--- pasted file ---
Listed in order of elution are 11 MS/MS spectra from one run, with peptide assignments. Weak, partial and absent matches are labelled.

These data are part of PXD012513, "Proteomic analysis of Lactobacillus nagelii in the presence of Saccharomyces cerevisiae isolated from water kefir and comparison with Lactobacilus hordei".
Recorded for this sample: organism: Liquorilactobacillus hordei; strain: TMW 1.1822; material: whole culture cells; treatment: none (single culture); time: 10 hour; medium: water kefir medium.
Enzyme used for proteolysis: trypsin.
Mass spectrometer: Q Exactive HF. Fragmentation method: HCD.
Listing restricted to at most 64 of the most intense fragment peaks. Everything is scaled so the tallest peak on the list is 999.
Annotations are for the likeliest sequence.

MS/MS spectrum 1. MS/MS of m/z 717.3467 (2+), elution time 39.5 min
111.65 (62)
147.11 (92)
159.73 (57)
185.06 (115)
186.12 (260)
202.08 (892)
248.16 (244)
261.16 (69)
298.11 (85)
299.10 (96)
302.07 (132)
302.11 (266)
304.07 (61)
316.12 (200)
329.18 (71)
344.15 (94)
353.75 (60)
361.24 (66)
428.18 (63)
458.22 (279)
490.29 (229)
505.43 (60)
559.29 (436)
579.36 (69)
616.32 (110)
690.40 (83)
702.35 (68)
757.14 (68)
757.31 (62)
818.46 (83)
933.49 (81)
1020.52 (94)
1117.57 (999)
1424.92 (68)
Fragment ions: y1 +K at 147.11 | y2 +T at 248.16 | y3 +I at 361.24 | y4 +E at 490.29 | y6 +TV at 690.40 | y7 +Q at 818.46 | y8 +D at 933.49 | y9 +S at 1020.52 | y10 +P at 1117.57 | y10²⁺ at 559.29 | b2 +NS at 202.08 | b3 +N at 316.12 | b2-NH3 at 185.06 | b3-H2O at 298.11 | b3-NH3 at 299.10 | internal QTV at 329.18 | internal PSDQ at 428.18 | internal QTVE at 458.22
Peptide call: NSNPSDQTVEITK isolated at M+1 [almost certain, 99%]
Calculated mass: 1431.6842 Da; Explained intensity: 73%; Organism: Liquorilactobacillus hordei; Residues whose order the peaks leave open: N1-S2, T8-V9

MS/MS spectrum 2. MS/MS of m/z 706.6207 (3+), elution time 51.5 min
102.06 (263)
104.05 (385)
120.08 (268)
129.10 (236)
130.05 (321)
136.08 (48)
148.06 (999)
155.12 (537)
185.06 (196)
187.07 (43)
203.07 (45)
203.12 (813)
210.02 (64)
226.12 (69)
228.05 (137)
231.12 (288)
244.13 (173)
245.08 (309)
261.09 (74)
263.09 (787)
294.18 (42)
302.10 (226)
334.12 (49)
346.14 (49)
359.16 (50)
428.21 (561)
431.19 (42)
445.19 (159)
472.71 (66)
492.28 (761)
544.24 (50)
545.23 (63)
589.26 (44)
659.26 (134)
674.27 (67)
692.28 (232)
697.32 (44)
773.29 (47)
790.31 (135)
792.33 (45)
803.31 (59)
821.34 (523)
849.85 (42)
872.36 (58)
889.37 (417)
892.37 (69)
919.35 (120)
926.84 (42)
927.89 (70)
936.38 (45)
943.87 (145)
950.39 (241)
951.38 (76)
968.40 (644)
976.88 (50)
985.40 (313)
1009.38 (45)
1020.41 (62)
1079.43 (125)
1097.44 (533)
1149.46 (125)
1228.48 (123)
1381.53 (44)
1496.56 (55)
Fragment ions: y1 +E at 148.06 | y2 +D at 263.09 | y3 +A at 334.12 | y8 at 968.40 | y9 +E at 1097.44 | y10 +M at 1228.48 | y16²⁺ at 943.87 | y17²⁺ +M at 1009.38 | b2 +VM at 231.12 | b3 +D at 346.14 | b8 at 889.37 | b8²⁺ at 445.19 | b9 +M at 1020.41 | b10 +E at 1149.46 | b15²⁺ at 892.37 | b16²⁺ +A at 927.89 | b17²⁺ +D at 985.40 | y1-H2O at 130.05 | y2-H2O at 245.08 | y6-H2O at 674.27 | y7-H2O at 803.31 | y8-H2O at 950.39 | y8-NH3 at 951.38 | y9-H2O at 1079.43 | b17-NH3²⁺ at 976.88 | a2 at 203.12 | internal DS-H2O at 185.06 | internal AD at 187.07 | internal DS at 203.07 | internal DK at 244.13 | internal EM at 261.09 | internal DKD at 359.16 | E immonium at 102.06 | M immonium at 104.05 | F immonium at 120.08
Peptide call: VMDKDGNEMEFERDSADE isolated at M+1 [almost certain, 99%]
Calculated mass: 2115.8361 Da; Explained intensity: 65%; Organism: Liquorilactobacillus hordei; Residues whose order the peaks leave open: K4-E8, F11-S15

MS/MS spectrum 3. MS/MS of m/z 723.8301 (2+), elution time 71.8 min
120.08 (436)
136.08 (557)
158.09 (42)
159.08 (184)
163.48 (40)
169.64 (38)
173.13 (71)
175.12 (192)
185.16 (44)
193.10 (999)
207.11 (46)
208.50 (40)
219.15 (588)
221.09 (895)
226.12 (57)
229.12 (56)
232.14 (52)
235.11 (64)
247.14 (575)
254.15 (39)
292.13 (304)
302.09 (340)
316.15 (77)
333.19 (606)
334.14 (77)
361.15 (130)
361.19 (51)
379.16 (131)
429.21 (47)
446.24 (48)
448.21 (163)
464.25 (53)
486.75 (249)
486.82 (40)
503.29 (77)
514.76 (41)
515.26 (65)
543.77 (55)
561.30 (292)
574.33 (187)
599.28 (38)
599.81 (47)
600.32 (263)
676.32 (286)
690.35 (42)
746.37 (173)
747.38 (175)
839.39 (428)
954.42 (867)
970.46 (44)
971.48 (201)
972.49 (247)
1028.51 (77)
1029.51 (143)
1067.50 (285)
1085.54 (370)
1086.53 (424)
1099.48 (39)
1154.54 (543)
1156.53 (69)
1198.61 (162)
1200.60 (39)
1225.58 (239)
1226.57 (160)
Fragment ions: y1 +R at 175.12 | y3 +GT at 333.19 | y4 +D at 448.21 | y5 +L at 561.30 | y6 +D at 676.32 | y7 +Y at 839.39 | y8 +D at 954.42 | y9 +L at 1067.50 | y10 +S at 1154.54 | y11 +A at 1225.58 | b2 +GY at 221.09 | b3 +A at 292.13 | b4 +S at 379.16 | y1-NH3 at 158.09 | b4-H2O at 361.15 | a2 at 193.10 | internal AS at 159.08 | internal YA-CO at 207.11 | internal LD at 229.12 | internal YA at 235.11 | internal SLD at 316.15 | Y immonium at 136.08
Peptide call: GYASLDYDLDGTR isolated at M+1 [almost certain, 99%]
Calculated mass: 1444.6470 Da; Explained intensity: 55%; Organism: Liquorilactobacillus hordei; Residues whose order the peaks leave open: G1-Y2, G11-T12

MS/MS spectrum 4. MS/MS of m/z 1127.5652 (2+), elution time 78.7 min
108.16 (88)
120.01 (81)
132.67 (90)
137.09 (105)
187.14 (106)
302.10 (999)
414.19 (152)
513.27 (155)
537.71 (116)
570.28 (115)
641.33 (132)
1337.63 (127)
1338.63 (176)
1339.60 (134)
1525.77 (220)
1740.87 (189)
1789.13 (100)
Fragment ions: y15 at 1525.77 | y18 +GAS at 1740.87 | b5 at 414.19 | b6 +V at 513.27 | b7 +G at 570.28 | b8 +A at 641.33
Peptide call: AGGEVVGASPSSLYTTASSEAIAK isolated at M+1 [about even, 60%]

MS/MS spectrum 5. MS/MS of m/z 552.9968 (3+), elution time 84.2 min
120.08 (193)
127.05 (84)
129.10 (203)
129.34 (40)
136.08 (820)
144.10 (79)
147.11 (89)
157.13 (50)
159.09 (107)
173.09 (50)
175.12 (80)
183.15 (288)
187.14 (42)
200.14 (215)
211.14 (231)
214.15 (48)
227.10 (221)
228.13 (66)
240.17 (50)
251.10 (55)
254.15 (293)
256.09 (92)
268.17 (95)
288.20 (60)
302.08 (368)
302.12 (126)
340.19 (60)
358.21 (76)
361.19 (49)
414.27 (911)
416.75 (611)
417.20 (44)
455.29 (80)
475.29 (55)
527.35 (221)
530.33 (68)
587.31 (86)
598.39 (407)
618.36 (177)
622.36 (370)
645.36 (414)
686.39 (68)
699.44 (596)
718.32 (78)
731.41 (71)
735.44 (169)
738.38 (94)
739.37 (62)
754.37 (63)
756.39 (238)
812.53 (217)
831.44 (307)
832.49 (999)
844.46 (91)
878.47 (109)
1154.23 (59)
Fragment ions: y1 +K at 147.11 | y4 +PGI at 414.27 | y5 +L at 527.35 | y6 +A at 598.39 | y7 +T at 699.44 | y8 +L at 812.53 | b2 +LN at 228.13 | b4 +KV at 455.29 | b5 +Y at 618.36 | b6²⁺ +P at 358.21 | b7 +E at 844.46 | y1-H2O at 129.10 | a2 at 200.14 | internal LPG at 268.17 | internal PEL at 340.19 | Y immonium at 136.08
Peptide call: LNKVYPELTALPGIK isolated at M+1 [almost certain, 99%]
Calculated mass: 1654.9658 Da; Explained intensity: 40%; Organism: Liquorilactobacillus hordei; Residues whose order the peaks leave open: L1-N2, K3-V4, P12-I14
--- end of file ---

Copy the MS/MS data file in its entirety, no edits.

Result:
Listed in order of elution are 11 MS/MS spectra from one run, with peptide assignments. Weak, partial and absent matches are labelled.

These data are part of PXD012513, "Proteomic analysis of Lactobacillus nagelii in the presence of Saccharomyces cerevisiae isolated from water kefir and comparison with Lactobacilus hordei".
Recorded for this sample: organism: Liquorilactobacillus hordei; strain: TMW 1.1822; material: whole culture cells; treatment: none (single culture); time: 10 hour; medium: water kefir medium.
Enzyme used for proteolysis: trypsin.
Mass spectrometer: Q Exactive HF. Fragmentation method: HCD.
Listing restricted to at most 64 of the most intense fragment peaks. Everything is scaled so the tallest peak on the list is 999.
Annotations are for the likeliest sequence.

MS/MS spectrum 1. MS/MS of m/z 717.3467 (2+), elution time 39.5 min
111.65 (62)
147.11 (92)
159.73 (57)
185.06 (115)
186.12 (260)
202.08 (892)
248.16 (244)
261.16 (69)
298.11 (85)
299.10 (96)
302.07 (132)
302.11 (266)
304.07 (61)
316.12 (200)
329.18 (71)
344.15 (94)
353.75 (60)
361.24 (66)
428.18 (63)
458.22 (279)
490.29 (229)
505.43 (60)
559.29 (436)
579.36 (69)
616.32 (110)
690.40 (83)
702.35 (68)
757.14 (68)
757.31 (62)
818.46 (83)
933.49 (81)
1020.52 (94)
1117.57 (999)
1424.92 (68)
Fragment ions: y1 +K at 147.11 | y2 +T at 248.16 | y3 +I at 361.24 | y4 +E at 490.29 | y6 +TV at 690.40 | y7 +Q at 818.46 | y8 +D at 933.49 | y9 +S at 1020.52 | y10 +P at 1117.57 | y10²⁺ at 559.29 | b2 +NS at 202.08 | b3 +N at 316.12 | b2-NH3 at 185.06 | b3-H2O at 298.11 | b3-NH3 at 299.10 | internal QTV at 329.18 | internal PSDQ at 428.18 | internal QTVE at 458.22
Peptide call: NSNPSDQTVEITK isolated at M+1 [almost certain, 99%]
Calculated mass: 1431.6842 Da; Explained intensity: 73%; Organism: Liquorilactobacillus hordei; Residues whose order the peaks leave open: N1-S2, T8-V9

MS/MS spectrum 2. MS/MS of m/z 706.6207 (3+), elution time 51.5 min
102.06 (263)
104.05 (385)
120.08 (268)
129.10 (236)
130.05 (321)
136.08 (48)
148.06 (999)
155.12 (537)
185.06 (196)
187.07 (43)
203.07 (45)
203.12 (813)
210.02 (64)
226.12 (69)
228.05 (137)
231.12 (288)
244.13 (173)
245.08 (309)
261.09 (74)
263.09 (787)
294.18 (42)
302.10 (226)
334.12 (49)
346.14 (49)
359.16 (50)
428.21 (561)
431.19 (42)
445.19 (159)
472.71 (66)
492.28 (761)
544.24 (50)
545.23 (63)
589.26 (44)
659.26 (134)
674.27 (67)
692.28 (232)
697.32 (44)
773.29 (47)
790.31 (135)
792.33 (45)
803.31 (59)
821.34 (523)
849.85 (42)
872.36 (58)
889.37 (417)
892.37 (69)
919.35 (120)
926.84 (42)
927.89 (70)
936.38 (45)
943.87 (145)
950.39 (241)
951.38 (76)
968.40 (644)
976.88 (50)
985.40 (313)
1009.38 (45)
1020.41 (62)
1079.43 (125)
1097.44 (533)
1149.46 (125)
1228.48 (123)
1381.53 (44)
1496.56 (55)
Fragment ions: y1 +E at 148.06 | y2 +D at 263.09 | y3 +A at 334.12 | y8 at 968.40 | y9 +E at 1097.44 | y10 +M at 1228.48 | y16²⁺ at 943.87 | y17²⁺ +M at 1009.38 | b2 +VM at 231.12 | b3 +D at 346.14 | b8 at 889.37 | b8²⁺ at 445.19 | b9 +M at 1020.41 | b10 +E at 1149.46 | b15²⁺ at 892.37 | b16²⁺ +A at 927.89 | b17²⁺ +D at 985.40 | y1-H2O at 130.05 | y2-H2O at 245.08 | y6-H2O at 674.27 | y7-H2O at 803.31 | y8-H2O at 950.39 | y8-NH3 at 951.38 | y9-H2O at 1079.43 | b17-NH3²⁺ at 976.88 | a2 at 203.12 | internal DS-H2O at 185.06 | internal AD at 187.07 | internal DS at 203.07 | internal DK at 244.13 | internal EM at 261.09 | internal DKD at 359.16 | E immonium at 102.06 | M immonium at 104.05 | F immonium at 120.08
Peptide call: VMDKDGNEMEFERDSADE isolated at M+1 [almost certain, 99%]
Calculated mass: 2115.8361 Da; Explained intensity: 65%; Organism: Liquorilactobacillus hordei; Residues whose order the peaks leave open: K4-E8, F11-S15

MS/MS spectrum 3. MS/MS of m/z 723.8301 (2+), elution time 71.8 min
120.08 (436)
136.08 (557)
158.09 (42)
159.08 (184)
163.48 (40)
169.64 (38)
173.13 (71)
175.12 (192)
185.16 (44)
193.10 (999)
207.11 (46)
208.50 (40)
219.15 (588)
221.09 (895)
226.12 (57)
229.12 (56)
232.14 (52)
235.11 (64)
247.14 (575)
254.15 (39)
292.13 (304)
302.09 (340)
316.15 (77)
333.19 (606)
334.14 (77)
361.15 (130)
361.19 (51)
379.16 (131)
429.21 (47)
446.24 (48)
448.21 (163)
464.25 (53)
486.75 (249)
486.82 (40)
503.29 (77)
514.76 (41)
515.26 (65)
543.77 (55)
561.30 (292)
574.33 (187)
599.28 (38)
599.81 (47)
600.32 (263)
676.32 (286)
690.35 (42)
746.37 (173)
747.38 (175)
839.39 (428)
954.42 (867)
970.46 (44)
971.48 (201)
972.49 (247)
1028.51 (77)
1029.51 (143)
1067.50 (285)
1085.54 (370)
1086.53 (424)
1099.48 (39)
1154.54 (543)
1156.53 (69)
1198.61 (162)
1200.60 (39)
1225.58 (239)
1226.57 (160)
Fragment ions: y1 +R at 175.12 | y3 +GT at 333.19 | y4 +D at 448.21 | y5 +L at 561.30 | y6 +D at 676.32 | y7 +Y at 839.39 | y8 +D at 954.42 | y9 +L at 1067.50 | y10 +S at 1154.54 | y11 +A at 1225.58 | b2 +GY at 221.09 | b3 +A at 292.13 | b4 +S at 379.16 | y1-NH3 at 158.09 | b4-H2O at 361.15 | a2 at 193.10 | internal AS at 159.08 | internal YA-CO at 207.11 | internal LD at 229.12 | internal YA at 235.11 | internal SLD at 316.15 | Y immonium at 136.08
Peptide call: GYASLDYDLDGTR isolated at M+1 [almost certain, 99%]
Calculated mass: 1444.6470 Da; Explained intensity: 55%; Organism: Liquorilactobacillus hordei; Residues whose order the peaks leave open: G1-Y2, G11-T12

MS/MS spectrum 4. MS/MS of m/z 1127.5652 (2+), elution time 78.7 min
108.16 (88)
120.01 (81)
132.67 (90)
137.09 (105)
187.14 (106)
302.10 (999)
414.19 (152)
513.27 (155)
537.71 (116)
570.28 (115)
641.33 (132)
1337.63 (127)
1338.63 (176)
1339.60 (134)
1525.77 (220)
1740.87 (189)
1789.13 (100)
Fragment ions: y15 at 1525.77 | y18 +GAS at 1740.87 | b5 at 414.19 | b6 +V at 513.27 | b7 +G at 570.28 | b8 +A at 641.33
Peptide call: AGGEVVGASPSSLYTTASSEAIAK isolated at M+1 [about even, 60%]

MS/MS spectrum 5. MS/MS of m/z 552.9968 (3+), elution time 84.2 min
120.08 (193)
127.05 (84)
129.10 (203)
129.34 (40)
136.08 (820)
144.10 (79)
147.11 (89)
157.13 (50)
159.09 (107)
173.09 (50)
175.12 (80)
183.15 (288)
187.14 (42)
200.14 (215)
211.14 (231)
214.15 (48)
227.10 (221)
228.13 (66)
240.17 (50)
251.10 (55)
254.15 (293)
256.09 (92)
268.17 (95)
288.20 (60)
302.08 (368)
302.12 (126)
340.19 (60)
358.21 (76)
361.19 (49)
414.27 (911)
416.75 (611)
417.20 (44)
455.29 (80)
475.29 (55)
527.35 (221)
530.33 (68)
587.31 (86)
598.39 (407)
618.36 (177)
622.36 (370)
645.36 (414)
686.39 (68)
699.44 (596)
718.32 (78)
731.41 (71)
735.44 (169)
738.38 (94)
739.37 (62)
754.37 (63)
756.39 (238)
812.53 (217)
831.44 (307)
832.49 (999)
844.46 (91)
878.47 (109)
1154.23 (59)
Fragment ions: y1 +K at 147.11 | y4 +PGI at 414.27 | y5 +L at 527.35 | y6 +A at 598.39 | y7 +T at 699.44 | y8 +L at 812.53 | b2 +LN at 228.13 | b4 +KV at 455.29 | b5 +Y at 618.36 | b6²⁺ +P at 358.21 | b7 +E at 844.46 | y1-H2O at 129.10 | a2 at 200.14 | internal LPG at 268.17 | internal PEL at 340.19 | Y immonium at 136.08
Peptide call: LNKVYPELTALPGIK isolated at M+1 [almost certain, 99%]
Calculated mass: 1654.9658 Da; Explained intensity: 40%; Organism: Liquorilactobacillus hordei; Residues whose order the peaks leave open: L1-N2, K3-V4, P12-I14